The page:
I couldn’t believe it. And I’m in the Midwest, where people are super nice. I’m not that nice. I don’t know that culture. But I liked Iowa; I liked the people. But then, inevitably, I’d do something wrong. I’d be in line and say, “Hey, it’s my turn!” Some New York-y thing that would clearly alienate everyone in the room. I’d still do that kind of stuff. But I was trying not to. So I kept wondering, why are these racist people coming up to me? It made me feel culpable. And then I thought, “Am I culpable, maybe?”
[What followed was a lengthy discussion touching on questions of social media, politics, craft whiskey, the recent Mast Brothers chocolate scandal, and InBev’s relationship to the hops market.]
With Wonderland, when did the illustrations come into play?
The illustrator, Stephen Knezovich, had been my student, and now he works for Creative Nonfiction. He was managing editor of Creative Nonfiction, and now he’s on the marketing side, and has some other editorial role. He’s a great visual artist. He had done the cover for one of my girlfriend’s zines that I thought was really, really cool. He was my student ten, twelve years ago. I’d always liked this guy. So when I saw this visual thing he’d done, I was doing these stories and thought, “I can make this into a book.” When I got the contract for Among the Dead and Dreaming, I thought, “I want to bring this out now, too.” It just somehow happened. The original thinking was, I’ll do a chapbook. And then I thought, I want to do more with it, and I want to see if I can do illustrations. I asked Steve if he would be interested; he looked at it and said, “Yeah, I really want to do this. But what you’re doing isn’t long enough.” And because he’s an excellent editor, I trusted him to look at the work.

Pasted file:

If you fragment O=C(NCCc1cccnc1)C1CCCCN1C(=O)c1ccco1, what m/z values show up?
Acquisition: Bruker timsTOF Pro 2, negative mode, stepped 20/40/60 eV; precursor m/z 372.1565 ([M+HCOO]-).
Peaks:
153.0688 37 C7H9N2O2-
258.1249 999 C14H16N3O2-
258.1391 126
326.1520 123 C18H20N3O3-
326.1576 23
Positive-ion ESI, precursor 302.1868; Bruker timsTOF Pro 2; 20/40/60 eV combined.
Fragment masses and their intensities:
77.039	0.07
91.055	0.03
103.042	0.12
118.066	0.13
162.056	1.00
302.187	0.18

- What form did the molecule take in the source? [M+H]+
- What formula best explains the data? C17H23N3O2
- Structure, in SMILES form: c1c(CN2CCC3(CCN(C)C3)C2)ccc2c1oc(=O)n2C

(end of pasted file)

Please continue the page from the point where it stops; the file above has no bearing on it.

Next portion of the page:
He said, “Why don’t you send me more stuff.” I had a lot of other short stuff that wasn’t going to fit for the book; I needed more relationship stories, love stories, sex stories. I sent him a bunch of stuff, and he said, “This is no good; this one we can make work; this one….not sure.” That became a collaborative process in the development of the book. He helped me choose the stories and he helped me with the edits of the stories. Then he did the art, and would send me the art as he did it. I would accept and reject the art in the same way that he had accepted and rejected the stories. The thing evolved like that. To me, the book wouldn’t exist without the art. The art makes the book; it’s what holds the book together. It’s this connective tissue. And it’s beautiful. It’s what makes the book beautiful, and it heightens the play, and also gives it more weight. I love that.